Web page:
Wednesday, June 27, 2012
Interviewed by Sue Leonard.
Published in Woman’s Way Magazine, week ending, 30th July, 2012.
When, in 2008, Katie Piper’s boyfriend, Daniel Lynch, got an accomplice to throw industrial strength acid in her face, having already raped her, he assumed he’d ruined her life. And for a long time, the 24 year old model and TV presenter would have, absolutely agreed.
She lost half her face, as the skin melted away down to the bone. She was blind in one eye. She couldn’t eat, having swallowed some of the acid, and her pain was beyond unendurable. At her lowest, she wrote a note to her mum, saying, ‘kill me.’
Just four years on, though, Katie has turned her life around. Hundreds of operations later, she’s at the stage where her hospital visits can be fitted into her life, rather than the other way round.
“It’s more sporadic than ever,” she says, when we talk in Dublin. “There’s a bit of reconstruction left on my eye and nose, and I have a few oesophagus dilations left to help me eat, but that’s it!”
Struggling to recover, Katie found inordinate strength. In 2009, her TV documentary My Beautiful Face, inspired millions, and Katie has since dedicated her life to helping other ‘survivors’ of burns and scars.
Three years ago she’s set up a Charity, The Katie Piper Foundation, and it’s growing all the time.
“We’ve just expanded a programme of workshops. We give confidence seminars and camouflage make up seminars, and we give out grants for hair transplants, laser treatments, and medical tattooing. We’ve set up a support mentoring scheme too.”
People often stop Katie in the street to tell her how much she has inspired them. She receives hundreds of letters. And when she decided to write a self-help book, based on everything she has learned through her ordeal, she started gathering all the letters and notes together.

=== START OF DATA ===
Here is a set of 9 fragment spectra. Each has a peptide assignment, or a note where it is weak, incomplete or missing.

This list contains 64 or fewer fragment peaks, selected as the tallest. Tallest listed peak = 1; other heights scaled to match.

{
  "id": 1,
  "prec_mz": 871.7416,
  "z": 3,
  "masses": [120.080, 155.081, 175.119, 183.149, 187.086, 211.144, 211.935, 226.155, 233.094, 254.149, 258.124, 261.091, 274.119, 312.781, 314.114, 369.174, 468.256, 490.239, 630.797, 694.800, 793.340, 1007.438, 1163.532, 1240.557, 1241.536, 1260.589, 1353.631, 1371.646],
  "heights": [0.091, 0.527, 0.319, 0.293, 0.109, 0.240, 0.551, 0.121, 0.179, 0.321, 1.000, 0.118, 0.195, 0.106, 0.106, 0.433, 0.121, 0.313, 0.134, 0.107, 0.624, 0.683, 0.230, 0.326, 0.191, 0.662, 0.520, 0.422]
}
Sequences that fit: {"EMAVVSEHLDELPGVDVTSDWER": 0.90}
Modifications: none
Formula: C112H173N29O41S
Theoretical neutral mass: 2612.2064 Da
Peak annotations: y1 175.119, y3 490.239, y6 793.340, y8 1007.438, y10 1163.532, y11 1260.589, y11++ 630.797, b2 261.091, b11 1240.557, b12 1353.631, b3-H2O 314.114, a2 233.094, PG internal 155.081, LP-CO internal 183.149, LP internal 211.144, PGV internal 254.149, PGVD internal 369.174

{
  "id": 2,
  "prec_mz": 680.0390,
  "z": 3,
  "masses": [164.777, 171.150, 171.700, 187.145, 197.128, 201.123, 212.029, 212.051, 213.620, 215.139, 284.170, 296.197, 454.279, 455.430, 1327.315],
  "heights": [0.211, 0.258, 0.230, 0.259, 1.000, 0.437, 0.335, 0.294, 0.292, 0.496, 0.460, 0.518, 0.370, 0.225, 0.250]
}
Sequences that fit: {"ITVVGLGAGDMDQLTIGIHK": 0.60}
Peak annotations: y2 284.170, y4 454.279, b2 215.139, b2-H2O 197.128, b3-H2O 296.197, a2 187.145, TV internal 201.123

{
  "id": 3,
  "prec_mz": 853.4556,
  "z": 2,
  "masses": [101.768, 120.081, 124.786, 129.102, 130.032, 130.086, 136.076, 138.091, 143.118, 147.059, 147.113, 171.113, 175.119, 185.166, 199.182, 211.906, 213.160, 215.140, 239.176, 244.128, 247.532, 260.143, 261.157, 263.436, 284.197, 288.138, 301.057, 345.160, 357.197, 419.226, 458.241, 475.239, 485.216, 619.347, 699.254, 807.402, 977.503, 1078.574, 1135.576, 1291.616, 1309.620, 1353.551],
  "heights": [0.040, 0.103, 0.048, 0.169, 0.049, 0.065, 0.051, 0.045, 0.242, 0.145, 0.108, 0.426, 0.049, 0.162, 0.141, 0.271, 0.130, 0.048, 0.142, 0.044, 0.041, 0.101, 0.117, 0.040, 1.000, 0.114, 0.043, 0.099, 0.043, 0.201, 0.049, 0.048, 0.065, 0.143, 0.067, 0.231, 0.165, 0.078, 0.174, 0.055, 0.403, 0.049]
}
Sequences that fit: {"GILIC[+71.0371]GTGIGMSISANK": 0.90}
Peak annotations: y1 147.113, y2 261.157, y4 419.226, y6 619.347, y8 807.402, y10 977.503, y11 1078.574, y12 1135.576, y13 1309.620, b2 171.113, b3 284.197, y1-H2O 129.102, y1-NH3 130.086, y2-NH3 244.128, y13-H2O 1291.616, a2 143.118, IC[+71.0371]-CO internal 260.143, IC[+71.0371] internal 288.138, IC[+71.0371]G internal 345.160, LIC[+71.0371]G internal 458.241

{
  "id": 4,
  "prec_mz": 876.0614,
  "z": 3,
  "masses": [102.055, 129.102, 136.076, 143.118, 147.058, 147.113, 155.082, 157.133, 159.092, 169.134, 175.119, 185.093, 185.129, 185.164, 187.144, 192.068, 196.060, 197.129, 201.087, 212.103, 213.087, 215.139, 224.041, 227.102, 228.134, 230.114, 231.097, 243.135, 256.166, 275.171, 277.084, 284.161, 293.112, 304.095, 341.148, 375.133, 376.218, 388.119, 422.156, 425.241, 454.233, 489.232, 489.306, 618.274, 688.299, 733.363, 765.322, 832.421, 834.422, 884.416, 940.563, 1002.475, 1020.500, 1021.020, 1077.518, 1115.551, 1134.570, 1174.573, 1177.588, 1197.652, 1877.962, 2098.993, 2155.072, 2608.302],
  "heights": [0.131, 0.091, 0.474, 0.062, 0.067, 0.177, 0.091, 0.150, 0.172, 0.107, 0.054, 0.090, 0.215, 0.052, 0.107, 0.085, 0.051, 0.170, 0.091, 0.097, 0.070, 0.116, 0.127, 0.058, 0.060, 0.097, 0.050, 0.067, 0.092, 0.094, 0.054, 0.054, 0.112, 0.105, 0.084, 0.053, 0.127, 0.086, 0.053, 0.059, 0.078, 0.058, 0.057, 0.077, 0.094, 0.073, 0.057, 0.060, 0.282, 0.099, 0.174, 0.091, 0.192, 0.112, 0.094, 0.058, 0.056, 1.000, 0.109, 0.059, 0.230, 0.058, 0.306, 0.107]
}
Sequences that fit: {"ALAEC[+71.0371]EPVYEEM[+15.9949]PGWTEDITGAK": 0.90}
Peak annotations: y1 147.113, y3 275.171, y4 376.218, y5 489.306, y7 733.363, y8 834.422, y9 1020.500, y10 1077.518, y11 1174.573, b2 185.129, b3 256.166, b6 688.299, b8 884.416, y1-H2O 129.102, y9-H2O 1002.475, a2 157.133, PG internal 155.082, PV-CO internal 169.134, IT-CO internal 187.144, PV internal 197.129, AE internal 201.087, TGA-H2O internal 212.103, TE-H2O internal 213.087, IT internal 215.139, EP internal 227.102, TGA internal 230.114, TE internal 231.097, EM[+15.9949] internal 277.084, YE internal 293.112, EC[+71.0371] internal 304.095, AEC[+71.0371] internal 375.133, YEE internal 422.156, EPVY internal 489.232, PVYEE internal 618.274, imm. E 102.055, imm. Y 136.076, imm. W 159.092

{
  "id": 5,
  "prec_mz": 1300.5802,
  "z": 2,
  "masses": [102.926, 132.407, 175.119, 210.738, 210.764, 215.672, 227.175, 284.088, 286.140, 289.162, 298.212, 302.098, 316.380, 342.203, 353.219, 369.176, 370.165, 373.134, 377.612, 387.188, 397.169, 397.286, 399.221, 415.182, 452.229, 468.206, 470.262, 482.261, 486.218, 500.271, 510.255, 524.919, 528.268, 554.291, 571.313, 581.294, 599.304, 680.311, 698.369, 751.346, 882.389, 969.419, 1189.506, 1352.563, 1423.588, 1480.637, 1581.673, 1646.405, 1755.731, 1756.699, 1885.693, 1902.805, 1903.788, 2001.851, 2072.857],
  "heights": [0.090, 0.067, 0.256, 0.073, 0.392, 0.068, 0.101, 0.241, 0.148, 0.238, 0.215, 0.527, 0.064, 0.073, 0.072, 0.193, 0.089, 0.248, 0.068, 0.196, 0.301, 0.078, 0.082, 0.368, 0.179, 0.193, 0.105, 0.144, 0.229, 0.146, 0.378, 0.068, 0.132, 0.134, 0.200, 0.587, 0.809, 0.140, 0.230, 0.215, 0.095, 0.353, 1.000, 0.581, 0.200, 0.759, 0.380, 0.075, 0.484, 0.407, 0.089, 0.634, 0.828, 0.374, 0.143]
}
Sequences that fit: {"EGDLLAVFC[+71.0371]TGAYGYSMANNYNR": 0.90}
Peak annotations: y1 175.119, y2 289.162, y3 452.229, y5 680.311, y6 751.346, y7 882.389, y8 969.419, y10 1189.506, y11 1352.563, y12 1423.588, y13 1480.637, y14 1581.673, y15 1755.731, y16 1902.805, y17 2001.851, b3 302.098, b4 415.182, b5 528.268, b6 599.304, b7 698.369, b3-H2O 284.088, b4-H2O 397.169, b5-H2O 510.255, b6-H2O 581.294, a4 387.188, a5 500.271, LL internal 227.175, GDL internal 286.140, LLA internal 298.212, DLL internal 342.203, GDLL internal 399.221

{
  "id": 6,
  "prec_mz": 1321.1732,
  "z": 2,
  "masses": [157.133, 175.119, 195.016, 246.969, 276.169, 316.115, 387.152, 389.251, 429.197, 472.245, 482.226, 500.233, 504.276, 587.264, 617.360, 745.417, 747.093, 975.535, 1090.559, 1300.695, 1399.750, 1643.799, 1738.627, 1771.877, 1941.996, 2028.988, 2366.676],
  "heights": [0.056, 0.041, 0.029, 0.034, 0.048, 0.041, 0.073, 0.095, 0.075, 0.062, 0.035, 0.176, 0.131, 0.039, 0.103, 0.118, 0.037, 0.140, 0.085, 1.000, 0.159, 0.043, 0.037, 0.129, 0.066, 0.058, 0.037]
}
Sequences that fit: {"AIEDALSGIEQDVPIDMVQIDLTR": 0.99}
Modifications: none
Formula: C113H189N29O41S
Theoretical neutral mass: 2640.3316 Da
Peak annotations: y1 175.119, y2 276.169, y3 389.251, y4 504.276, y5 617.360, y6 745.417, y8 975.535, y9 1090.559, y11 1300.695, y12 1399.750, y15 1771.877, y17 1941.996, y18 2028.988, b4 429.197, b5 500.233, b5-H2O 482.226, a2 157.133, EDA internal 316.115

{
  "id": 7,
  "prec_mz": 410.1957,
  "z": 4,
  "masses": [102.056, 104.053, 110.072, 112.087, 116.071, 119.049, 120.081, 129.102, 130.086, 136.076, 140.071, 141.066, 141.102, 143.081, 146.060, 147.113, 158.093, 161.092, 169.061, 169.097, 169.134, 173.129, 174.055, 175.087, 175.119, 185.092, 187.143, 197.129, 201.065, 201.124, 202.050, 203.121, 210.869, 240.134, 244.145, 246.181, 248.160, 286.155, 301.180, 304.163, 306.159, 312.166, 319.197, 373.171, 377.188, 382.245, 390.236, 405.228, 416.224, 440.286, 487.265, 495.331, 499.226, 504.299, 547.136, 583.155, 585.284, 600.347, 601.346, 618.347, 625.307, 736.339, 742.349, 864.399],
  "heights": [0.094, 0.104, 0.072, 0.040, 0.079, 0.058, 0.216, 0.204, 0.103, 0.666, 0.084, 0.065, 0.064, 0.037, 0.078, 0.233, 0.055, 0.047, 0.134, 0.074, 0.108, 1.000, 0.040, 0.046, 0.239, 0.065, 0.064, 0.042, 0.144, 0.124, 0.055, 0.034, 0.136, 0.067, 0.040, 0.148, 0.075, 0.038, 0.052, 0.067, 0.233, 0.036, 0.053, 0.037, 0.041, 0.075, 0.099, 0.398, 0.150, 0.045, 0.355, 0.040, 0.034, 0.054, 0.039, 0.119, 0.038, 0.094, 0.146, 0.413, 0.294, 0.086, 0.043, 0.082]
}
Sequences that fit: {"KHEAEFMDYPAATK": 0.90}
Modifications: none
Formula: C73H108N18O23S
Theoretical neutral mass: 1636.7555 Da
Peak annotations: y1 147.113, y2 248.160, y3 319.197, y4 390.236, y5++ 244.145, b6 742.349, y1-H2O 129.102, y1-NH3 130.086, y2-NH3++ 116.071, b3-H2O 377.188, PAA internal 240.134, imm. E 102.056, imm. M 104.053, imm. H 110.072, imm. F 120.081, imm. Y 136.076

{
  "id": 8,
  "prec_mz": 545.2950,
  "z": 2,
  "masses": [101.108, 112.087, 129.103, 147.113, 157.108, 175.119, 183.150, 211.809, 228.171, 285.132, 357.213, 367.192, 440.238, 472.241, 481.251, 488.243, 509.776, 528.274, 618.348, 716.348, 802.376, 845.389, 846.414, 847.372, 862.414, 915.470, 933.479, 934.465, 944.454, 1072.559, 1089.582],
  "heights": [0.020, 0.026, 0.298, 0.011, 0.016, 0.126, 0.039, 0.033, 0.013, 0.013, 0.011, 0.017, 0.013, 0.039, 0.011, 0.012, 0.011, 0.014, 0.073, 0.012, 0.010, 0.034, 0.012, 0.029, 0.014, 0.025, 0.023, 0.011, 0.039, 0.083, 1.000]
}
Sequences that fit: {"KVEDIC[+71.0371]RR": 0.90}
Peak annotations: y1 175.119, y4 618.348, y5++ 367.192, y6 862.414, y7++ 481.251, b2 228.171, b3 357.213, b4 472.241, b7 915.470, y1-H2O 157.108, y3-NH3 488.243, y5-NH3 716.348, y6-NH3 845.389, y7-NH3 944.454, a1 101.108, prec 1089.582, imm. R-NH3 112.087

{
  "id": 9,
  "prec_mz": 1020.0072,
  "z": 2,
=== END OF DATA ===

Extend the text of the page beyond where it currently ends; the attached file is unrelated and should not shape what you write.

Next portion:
“And what surprised me most, is that only a quarter of the people who contacted me had burns or disfigurements. The rest were people with a broad section of problems. I didn’t think those people would identify with me, but I realised it was the none visible scars; like my emotions, like the loss of identity.
“I heard from lots of men who had lost their jobs. That role of provider had changed. The whole family dynamic was different, and, watching the programme they could see that my role as big sister had changed. It’s hard for anyone to adjust to that.”
People ask Katie where her strength came from. And, writing the book, she felt a need to be honest, and to chart all the bad times, as well as the good.
“I’ve got this burning passion to say to people, ‘from the outside I know it looks awful, but there is a way forward. There is a way out of illness and bereavement, but it’s not a smooth ride. And it’s not one you, necessarily, find an end to.”
Things Get Better is an amazing book. Using instances of her own experience, interspersed with the stories of others, Katie gives the reader inspirational tips, exercises, and advice about how to get from Rock bottom, back to a kind of normality. A hugely positive read, it shows how people should think of themselves as a survivor of a situation, rather than a victim. But how did Katie recover?
“I had professional help,” she says. “I went to a psychotherapist for two years. Nobody should ever be embarrassed about that. And I learned to let my friends and family help me. Because for a while, I kept pushing them away.
“I had an amazing doctor, and surgeon. And I also found faith. That gave me hope. Ultimately, though, it’s down to personal responsibility. You can have all this support, but it’s only you that can get you better. It’s easy to wallow and say, ‘why me,’ but you need to move forward.”
Life, today, is good. Katie loves having her independence. She hopes, sometime, to find a loving relationship, but meanwhile, she sees, and appreciates her family like never before.
“I love just being with them,” she says.
She’s recently signed a contract with Channel Four to make more TV programs. So in spite of everything, the media career she aspired to at 24 is now on course.
“There’s not a day goes by when I don’t think, someone wanted to destroy me and everything I had, and now I’ve rebuilt it beyond what they ever imagined. I feel victorious. Someone can scratch the surface, but they can’t destroy the soul.”
Things Get Better by Katie Piper is published by Quercus at €12.99.
© Sue Leonard. 2012.